Iohexol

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Iohexol
Iohexol.svg
Clinical data
Trade namesOmnipaque, Hexopaque, others
Other names5-[N-(2,3-Dihydroxypropyl)acetamido]-2,4,6-triiodo-N,N'-bis(2,3-dihydroxypropyl)isophthalamide
AHFS/Drugs.comMicromedex Detailed Consumer Information
Pregnancy
category
  • US: B (No risk in non-human studies)
Routes of
administration
intrathecal, intravascular, by mouth, intracavital, rectal
ATC code
Legal status
Legal status
  • In general: ℞ (Prescription only)
Pharmacokinetic data
Protein bindingLow
MetabolismNil
Elimination half-lifeVariable
ExcretionKidney, unchanged
Identifiers
CAS Number
PubChem CID
DrugBank
ChemSpider
UNII
KEGG
ChEBI
ChEMBL
CompTox Dashboard (EPA)
ECHA InfoCard100.060.130 Edit this at Wikidata
Chemical and physical data
FormulaC19H26I3N3O9
Molar mass821.138 g/mol g·mol−1
3D model (JSmol)
 ☒N☑Y (what is this?)  (verify)

Iohexol, sold under the trade name Omnipaque among others, is a contrast agent used during X-rays.[1] This includes when visualizing arteries, veins, ventricles of the brain, the urinary system, and joints, as well as during computer tomography (CT scan).[1] It is given by mouth, injection into a vein, or into a body cavity.[2]

Side effects include vomiting, skin flushing, headache, itchiness, kidney problems, and low blood pressure.[1] Less commonly allergic reactions or seizures may occur.[1] Allergies to povidone-iodine or shellfish do not affect the risk of side effects more than other allergies.[3] Use in the later part of pregnancy may cause hypothyroidism in the baby.[4] Iohexol is an iodinated non-ionic radiocontrast agent.[1] It is in the low osmolar family.[5]

Iohexol was approved for medical use in 1985.[6] It is on the World Health Organization's List of Essential Medicines, the most effective and safe medicines needed in a health system.[7] The wholesale cost in the developing world is about US$10.99 per 50 ml vial.[8] In the United States a dose costs US$50–100.[2]

Chemistry[edit]

The osmolality of iohexol ranges from 322 mOsm/kg—approximately 1.1 times that of blood plasma—to 844 mOsm/kg, almost three times that of blood.[9] Despite this difference, iohexol is still considered a low-osmolality contrast agent; the osmolality of older agents, such as diatrizoate, may be more than twice as high.[10]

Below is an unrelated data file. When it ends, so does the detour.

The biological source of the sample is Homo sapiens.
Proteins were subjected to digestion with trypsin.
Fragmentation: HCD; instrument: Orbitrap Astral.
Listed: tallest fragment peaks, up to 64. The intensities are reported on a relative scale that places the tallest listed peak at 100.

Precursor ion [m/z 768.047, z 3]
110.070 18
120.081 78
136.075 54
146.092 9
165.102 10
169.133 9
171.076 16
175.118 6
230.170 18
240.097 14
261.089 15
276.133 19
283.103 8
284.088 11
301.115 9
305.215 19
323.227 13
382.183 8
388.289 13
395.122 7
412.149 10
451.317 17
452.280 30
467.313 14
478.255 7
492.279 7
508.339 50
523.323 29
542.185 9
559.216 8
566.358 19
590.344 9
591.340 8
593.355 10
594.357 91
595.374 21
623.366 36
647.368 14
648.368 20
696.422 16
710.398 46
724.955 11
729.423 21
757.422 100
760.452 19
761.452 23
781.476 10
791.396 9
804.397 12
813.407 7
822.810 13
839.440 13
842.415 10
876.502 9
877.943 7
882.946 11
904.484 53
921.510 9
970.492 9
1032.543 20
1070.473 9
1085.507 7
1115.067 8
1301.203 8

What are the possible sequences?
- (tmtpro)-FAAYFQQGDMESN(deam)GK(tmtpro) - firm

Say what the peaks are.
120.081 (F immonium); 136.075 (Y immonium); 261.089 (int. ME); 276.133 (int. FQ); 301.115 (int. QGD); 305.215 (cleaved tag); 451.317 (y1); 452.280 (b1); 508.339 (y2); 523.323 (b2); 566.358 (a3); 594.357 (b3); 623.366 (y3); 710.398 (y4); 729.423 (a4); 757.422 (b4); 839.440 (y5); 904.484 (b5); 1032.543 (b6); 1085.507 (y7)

Society and culture[edit]

Names[edit]

It is sold under the brand names Omnipaque and Hexopaque. It is also sold as a density gradient medium under the names Accudenz, Histodenz and Nycodenz.[11][12]

Formulations[edit]

It is available in various concentrations, from 140 to 350 milligrams of iodine per milliliter.

References[edit]

  1. ^ a b c d e WHO Model Formulary 2008 (PDF). World Health Organization. 2009. pp. 317–318. ISBN 9789241547659. Archived (PDF) from the original on 13 December 2016. Retrieved 8 December 2016.
  2. ^ a b Hamilton, Richart (2015). Tarascon Pocket Pharmacopoeia 2015 Deluxe Lab-Coat Edition. Jones & Bartlett Learning. p. 171. ISBN 9781284057560.
  3. ^ ACR Manual on Contrast Media v10.3. 2017 (PDF). American College of Radiology. 2017. p. 6. ISBN 9781559030120. Archived (PDF) from the original on 1 January 2018. Retrieved 1 January 2018.
  4. ^ Briggs, Gerald G.; Freeman, Roger K.; Yaffe, Sumner J. (2011). Drugs in Pregnancy and Lactation: A Reference Guide to Fetal and Neonatal Risk. Lippincott Williams & Wilkins. p. 761. ISBN 9781608317080. Archived from the original on 2017-01-01.
  5. ^ Sutton, David; Young, Jeremy W. R. (2012). A Short Textbook of Clinical Imaging. Springer Science & Business Media. p. 235. ISBN 9781447117551. Archived from the original on 2017-01-01.
  6. ^ Broe, Marc E. de; Porter, George A.; Bennett, William M.; Verpooten, G. A. (2013). Clinical Nephrotoxins: Renal Injury from Drugs and Chemicals. Springer Science & Business Media. p. 325. ISBN 9789401590884. Archived from the original on 2017-01-01.
  7. ^ "WHO Model List of Essential Medicines (19th List)" (PDF). World Health Organization. April 2015. Archived (PDF) from the original on 13 December 2016. Retrieved 8 December 2016.
  8. ^ "Iohexol". International Drug Price Indicator Guide. Retrieved 8 December 2016.
  9. ^ GE Healthcare (May 2006). "Omnipaque (Iohexol) injection. Product label". DailyMed. U.S. National Library of Medicine. Retrieved 2007-03-28.
  10. ^ Amersham Health (April 2006). "Hypaque (Diatrizoate Meglumine and Diatrizoate Sodium) injection, solution. Product label". DailyMed. U.S. National Library of Medicine. Archived from the original on 2011-05-23. Retrieved 2007-03-29.
  11. ^ "HistoDenz (D2158)" Archived 2015-11-20 at the Wayback Machine, product information sheet, Sigma-Aldrich. Accessed on line Nov. 19, 2015.
  12. ^ "Nycodenz®: A universal density gradient medium" Archived 2015-02-26 at the Wayback Machine, Axis-Shield Density Gradient Media. Accessed on line Nov. 19, 2015.

External links[edit]